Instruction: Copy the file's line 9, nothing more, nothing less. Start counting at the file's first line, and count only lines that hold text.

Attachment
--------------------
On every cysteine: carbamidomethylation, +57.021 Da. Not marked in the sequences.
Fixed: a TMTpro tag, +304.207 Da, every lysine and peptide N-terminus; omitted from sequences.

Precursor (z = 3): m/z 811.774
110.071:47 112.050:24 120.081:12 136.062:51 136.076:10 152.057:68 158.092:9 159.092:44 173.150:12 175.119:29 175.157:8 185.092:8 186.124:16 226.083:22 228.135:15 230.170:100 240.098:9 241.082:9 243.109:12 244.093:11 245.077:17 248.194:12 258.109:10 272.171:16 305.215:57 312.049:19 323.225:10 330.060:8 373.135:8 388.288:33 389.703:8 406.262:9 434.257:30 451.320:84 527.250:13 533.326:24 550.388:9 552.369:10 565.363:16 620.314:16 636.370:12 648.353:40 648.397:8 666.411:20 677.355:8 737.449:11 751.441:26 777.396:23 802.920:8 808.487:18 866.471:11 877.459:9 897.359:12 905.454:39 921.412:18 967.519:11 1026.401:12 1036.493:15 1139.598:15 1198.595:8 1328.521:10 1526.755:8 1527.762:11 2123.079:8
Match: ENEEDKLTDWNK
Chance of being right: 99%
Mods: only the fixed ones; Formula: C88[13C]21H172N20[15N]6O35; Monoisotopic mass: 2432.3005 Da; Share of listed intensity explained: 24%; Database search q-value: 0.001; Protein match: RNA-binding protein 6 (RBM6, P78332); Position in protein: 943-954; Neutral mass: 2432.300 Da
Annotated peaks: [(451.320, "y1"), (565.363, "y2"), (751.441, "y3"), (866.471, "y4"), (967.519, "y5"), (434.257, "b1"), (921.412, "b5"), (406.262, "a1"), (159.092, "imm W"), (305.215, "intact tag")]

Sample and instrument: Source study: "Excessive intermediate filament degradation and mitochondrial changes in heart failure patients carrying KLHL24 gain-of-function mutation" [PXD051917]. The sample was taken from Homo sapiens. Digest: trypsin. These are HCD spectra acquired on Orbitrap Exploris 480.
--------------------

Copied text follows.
Sample and instrument: Source study: "Excessive intermediate filament degradation and mitochondrial changes in heart failure patients carrying KLHL24 gain-of-function mutation" [PXD051917]. The sample was taken from Homo sapiens. Digest: trypsin. These are HCD spectra acquired on Orbitrap Exploris 480.